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Taylor Failure: how Thousands of Swifties were Stung by Ticket Scammers

Fergal Parkinson

6 min read
Person with arms raised in a concert-like setting, silhouetted against a vibrant background, adjacent to promotional text for an article on scammers targeting music fans.
  • Thousands of Taylor Swift fans stung by fake ticket scams on social media
  • The average amount lost in each rogue transaction was over £300
  • Scammers tricked desperate fans into making bank transfers – then disappeared
  • So is there a way to source tickets to sell-out shows safely? 

Her European tour, which starts next month (9 May) in Nanterre, France was already the hottest ticket of summer. And that was before Taylor Swift preceded it with the untrailed drop of a double album of new material last week, Tortured Poets Department – to an accompanying global media frenzy.

Yet even though she is booked to play the continent’s biggest venues across four months – including an unprecedented seven nights at London’s 90,000-capacity Wembley Stadium – there is still a huge disparity between available tickets and demand.

So it’s no surprise that it was tickets to Swift’s shows in particular which were highlighted by an investigation into rogue gig ticket traders on various social media platforms this month – as the bait used to trap thousands of fans.

Thousands fell victim to ticket scammers

Researchers at Lloyds Bank discovered that more than 600 of their customers have been left stung for amounts often running to over £1,000 after falling for scam ticket ads for shows like Swift’s – and estimate that across all bank customers, the number affected is likely to run into several thousand.

The average amount lost by each victim was £332 with fans aged 25 to 34 most likely to be targeted, with many scams originating on social media. Other artists whose shows were used to lure in victims included Beyonce, Harry Styles and Coldplay – with at least £1 million scammed in the fake sales.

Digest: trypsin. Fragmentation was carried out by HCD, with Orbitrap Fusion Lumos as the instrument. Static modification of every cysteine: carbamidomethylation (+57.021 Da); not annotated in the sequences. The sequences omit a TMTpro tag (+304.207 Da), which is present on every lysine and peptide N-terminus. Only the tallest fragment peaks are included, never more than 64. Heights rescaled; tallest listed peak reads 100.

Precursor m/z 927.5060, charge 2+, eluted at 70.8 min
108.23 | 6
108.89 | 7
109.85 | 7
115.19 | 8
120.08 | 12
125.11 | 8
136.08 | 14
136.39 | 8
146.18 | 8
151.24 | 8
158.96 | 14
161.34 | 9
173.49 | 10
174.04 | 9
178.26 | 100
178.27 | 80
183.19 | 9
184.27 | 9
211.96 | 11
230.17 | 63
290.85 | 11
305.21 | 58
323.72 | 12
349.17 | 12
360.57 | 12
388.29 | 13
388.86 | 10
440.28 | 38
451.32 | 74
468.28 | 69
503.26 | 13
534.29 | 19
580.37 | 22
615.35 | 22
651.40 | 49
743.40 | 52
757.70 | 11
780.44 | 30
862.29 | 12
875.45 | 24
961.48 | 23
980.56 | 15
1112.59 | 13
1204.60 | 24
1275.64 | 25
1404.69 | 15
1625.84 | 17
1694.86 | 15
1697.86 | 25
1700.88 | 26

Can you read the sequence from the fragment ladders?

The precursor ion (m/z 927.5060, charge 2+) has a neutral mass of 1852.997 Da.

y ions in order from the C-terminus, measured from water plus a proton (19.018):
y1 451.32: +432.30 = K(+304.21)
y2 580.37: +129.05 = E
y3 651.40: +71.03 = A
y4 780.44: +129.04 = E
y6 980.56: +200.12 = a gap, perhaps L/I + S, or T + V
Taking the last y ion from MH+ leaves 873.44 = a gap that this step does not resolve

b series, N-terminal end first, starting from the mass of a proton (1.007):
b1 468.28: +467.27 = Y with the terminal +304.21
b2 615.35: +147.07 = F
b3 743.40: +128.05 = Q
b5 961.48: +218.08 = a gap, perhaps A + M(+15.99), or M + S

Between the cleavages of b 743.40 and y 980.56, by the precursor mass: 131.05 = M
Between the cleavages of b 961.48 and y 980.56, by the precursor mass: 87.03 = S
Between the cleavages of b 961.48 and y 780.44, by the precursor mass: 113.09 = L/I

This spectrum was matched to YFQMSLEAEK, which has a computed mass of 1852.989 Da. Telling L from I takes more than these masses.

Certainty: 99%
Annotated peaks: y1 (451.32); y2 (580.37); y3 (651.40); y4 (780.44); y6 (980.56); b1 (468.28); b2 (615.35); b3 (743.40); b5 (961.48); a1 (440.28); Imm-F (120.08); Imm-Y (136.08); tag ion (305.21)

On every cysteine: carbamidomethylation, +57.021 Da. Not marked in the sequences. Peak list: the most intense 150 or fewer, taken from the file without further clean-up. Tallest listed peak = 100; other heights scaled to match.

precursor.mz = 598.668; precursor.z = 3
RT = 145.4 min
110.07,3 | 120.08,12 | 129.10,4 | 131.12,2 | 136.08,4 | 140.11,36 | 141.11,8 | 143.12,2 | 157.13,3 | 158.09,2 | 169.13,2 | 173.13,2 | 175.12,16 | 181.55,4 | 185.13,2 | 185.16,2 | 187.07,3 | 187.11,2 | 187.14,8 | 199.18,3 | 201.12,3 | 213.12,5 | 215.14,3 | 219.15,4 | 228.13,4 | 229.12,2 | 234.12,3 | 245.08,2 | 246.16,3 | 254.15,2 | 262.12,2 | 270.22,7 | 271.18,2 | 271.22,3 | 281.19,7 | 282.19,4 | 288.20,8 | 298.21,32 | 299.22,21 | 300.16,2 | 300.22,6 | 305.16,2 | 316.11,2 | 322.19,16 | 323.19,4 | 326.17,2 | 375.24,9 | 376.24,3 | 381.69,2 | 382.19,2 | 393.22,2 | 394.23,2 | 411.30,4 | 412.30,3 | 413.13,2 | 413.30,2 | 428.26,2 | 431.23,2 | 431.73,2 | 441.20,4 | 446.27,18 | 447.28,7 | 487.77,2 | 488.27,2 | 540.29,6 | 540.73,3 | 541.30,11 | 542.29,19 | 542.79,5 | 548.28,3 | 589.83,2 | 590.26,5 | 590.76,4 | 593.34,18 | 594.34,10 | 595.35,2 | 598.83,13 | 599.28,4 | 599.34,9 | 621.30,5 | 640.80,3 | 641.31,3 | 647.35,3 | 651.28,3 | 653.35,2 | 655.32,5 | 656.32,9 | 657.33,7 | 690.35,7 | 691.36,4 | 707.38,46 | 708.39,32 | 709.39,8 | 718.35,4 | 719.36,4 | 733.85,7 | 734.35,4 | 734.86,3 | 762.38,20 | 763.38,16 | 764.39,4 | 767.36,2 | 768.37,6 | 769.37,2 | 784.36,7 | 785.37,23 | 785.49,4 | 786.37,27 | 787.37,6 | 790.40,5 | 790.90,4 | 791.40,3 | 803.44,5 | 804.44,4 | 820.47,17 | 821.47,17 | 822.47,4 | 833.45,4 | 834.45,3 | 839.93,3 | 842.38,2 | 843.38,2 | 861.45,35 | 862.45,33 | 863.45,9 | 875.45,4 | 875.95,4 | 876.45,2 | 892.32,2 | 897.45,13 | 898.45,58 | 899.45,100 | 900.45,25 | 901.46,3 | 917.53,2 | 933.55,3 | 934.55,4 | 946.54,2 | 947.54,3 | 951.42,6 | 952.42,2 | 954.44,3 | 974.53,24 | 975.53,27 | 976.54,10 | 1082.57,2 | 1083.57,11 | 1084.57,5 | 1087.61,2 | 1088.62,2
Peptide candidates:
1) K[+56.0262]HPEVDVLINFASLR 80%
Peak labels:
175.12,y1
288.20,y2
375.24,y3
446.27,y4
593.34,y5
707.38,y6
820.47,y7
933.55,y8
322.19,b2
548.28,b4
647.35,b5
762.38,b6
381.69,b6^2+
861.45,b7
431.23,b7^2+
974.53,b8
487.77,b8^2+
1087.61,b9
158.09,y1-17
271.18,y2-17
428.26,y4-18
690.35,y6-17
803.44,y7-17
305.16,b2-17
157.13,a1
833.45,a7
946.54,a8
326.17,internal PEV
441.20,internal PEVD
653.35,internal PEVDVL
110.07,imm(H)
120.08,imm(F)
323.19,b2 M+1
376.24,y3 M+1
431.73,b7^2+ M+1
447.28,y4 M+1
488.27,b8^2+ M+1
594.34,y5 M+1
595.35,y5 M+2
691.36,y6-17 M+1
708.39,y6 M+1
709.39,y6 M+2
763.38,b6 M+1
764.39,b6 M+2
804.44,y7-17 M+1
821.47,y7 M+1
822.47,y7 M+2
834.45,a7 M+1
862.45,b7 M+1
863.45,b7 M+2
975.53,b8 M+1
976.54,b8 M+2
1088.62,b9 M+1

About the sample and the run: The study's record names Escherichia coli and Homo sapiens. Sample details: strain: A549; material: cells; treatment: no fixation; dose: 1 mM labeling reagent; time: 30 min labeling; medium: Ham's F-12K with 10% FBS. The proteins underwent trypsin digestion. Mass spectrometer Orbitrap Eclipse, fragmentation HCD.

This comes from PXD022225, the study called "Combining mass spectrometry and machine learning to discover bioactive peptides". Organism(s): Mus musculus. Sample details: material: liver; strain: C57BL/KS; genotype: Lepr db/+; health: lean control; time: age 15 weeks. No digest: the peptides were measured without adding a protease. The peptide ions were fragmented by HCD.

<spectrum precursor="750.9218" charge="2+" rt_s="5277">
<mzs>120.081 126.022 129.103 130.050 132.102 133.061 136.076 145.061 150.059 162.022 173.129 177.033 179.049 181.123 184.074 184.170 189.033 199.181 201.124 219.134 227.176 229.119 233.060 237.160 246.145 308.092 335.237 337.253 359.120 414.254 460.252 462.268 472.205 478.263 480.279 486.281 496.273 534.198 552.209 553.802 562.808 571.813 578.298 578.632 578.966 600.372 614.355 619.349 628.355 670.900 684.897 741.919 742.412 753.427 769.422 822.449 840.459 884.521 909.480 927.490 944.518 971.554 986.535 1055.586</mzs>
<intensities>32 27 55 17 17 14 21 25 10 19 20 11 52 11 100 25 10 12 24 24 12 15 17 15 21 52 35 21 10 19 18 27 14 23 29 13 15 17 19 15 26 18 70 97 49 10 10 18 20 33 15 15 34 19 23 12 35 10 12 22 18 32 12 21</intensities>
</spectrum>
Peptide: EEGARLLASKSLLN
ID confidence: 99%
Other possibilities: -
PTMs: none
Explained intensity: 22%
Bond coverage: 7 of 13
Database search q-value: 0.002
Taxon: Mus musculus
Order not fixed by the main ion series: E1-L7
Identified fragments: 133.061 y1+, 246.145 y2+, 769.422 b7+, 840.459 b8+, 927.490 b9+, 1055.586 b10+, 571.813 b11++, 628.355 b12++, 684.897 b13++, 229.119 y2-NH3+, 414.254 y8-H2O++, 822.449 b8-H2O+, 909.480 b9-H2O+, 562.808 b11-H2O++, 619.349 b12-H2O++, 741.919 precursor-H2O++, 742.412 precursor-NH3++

The rogue ticket ads were posted on social media

So how were so many fans deceived?

These were what are broadly defined as purchase scams which particularly proliferate on social media.

This involves luring someone into making a purchase outside a conventional and regulated trading platform, persuading them to pay upfront, via direct bank transfer, to buy goods or services that are fake, shoddy or – like those Taylor tickets – which simply do not exist at all. The vendor then disappears, taking the victim’s money with them.

Fear of missing out is an opportunity for ticket scammers

These gig ticket scammers capitalise on the hysteria that accompanies ticket release frenzies by catching people whose desperation is at its peak – which often means that their judgement is at its lowest point. They think they have found relatively affordable resale tickets. They want to believe this. And then they act quickly – or as it would later transpire here – rashly.

And they do this because they are in the grip of so-called FOMO – fear of missing out.

How to avoid being scammed for tickets

What can fans do to avoid the double horror of missing out and losing hundreds of pounds into the bargain?

Well, in any transaction when there is a risk dimension it’s wise to pay by credit rather than debit card as you have a greater chance of recovering losses if things go wrong.